For both men and women, the index trauma used to gauge treatment response had occurred many years previously when participants were young adults. Among the men, war-zone exposure in Vietnam was the index event. Although 17 percent of the women (n = 35) had served in a war zone, sexual trauma was the most common index trauma among women (n = 149, 73.4%) followed by physical assault (n = 30, 14.8%) and war-zone exposure (n = 9, 4.4%). The age of male participants upon entry to Vietnam was not available, but the majority of Vietnam veterans were in their late teens or early twenties when they served in Vietnam [10]. The index event occurred when the women were a mean ± standard deviation (SD) 21.9 ± 10.9 years of age, approximately 27.3 ± 12.9 years before the study (mean ± SD).

Quality of Life

Quality of life was assessed with the QOLI [24]. Sixteen areas of life are rated in terms of importance (0 = not important to 2 = extremely important) and satisfaction (-3 = very dissatisfied to +3 = very satisfied). Importance ratings are multiplied by satisfaction ratings to compute a weighted satisfaction score for each item.

PTSD Symptoms

PTSD symptoms were measured with the CAPS [28], a structured interview in which the frequency and intensity of each of the 17 Diagnostic and Statistical Manual of Mental Disorders-Fourth Edition (DSM-IV®) PTSD symptoms are rated on a five-point scale [30]. Interrater reliability was high in both of the original studies [19-20]. Severity scores were calculated for four PTSD symptom clusters. Reexperiencing (cluster B) and hyperarousal (cluster D) symptom clusters were defined according to DSM-IV. Separate avoidance and numbing subscales were created for the C cluster, based on evidence that avoidance and numbing form separate clusters [31].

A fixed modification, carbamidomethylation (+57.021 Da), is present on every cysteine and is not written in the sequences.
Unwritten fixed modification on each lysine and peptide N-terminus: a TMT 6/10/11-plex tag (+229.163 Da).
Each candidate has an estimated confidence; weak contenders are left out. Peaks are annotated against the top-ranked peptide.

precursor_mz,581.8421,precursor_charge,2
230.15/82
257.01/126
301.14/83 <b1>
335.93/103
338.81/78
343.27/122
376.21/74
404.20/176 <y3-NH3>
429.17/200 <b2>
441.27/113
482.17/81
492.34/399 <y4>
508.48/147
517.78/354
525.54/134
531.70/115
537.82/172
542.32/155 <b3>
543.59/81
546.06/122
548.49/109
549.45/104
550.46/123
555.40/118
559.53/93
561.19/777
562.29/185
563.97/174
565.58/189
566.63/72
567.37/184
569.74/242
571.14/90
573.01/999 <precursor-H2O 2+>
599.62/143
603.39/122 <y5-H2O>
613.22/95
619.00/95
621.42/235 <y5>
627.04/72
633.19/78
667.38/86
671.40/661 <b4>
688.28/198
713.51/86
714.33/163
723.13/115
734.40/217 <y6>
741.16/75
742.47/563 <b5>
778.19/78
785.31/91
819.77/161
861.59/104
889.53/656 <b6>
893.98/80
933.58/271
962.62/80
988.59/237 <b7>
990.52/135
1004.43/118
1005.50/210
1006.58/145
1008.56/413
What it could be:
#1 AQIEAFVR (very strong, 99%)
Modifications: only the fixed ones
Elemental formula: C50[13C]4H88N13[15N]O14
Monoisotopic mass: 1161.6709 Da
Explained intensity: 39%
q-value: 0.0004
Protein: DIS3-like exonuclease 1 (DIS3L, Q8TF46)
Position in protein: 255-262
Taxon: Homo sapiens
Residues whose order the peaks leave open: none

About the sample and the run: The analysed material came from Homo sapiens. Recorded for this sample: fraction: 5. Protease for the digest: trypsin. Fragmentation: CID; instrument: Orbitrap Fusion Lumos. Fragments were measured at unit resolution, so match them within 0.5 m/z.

Data Analysis

We used Amos, version 5.0 (SPSS, Inc; Chicago, Illinois) [32], to compare the fit of a unidimensional and a multidimensional model for the QOLI [24-25]. For the unidimensional model, all 16 items loaded on a single factor. For the multidimensional model [6,26], factors were allowed to correlate with each other and each item loaded on only one factor. Correlations between errors were set to 0. In order to establish scale, we set factor variances to 1. We evaluated model fit using the Comparative Fit Index (CFI) [33], the Akaike Information Criterion (AIC) [34], and the root mean square error of approximation (RMSEA) [35]. We performed chi-square difference tests to compare the relative fit of the two models. Conventional cutoffs for the RMSEA are 0.08 to 0.06 for acceptable fit and <0.06 for close fit; for the CFI, conventional cutoffs are 0.90 to 0.95 for acceptable fit and ≥0.95 for close fit [36-37]. The AIC can be interpreted as a measure of relative fit, with smaller values indicating better fit. We tested equality of the factor loadings across men and women by comparing the fit of the model with factor loadings constrained to be equal for men and women to the model where factor loadings were allowed to be freely estimated for men and women.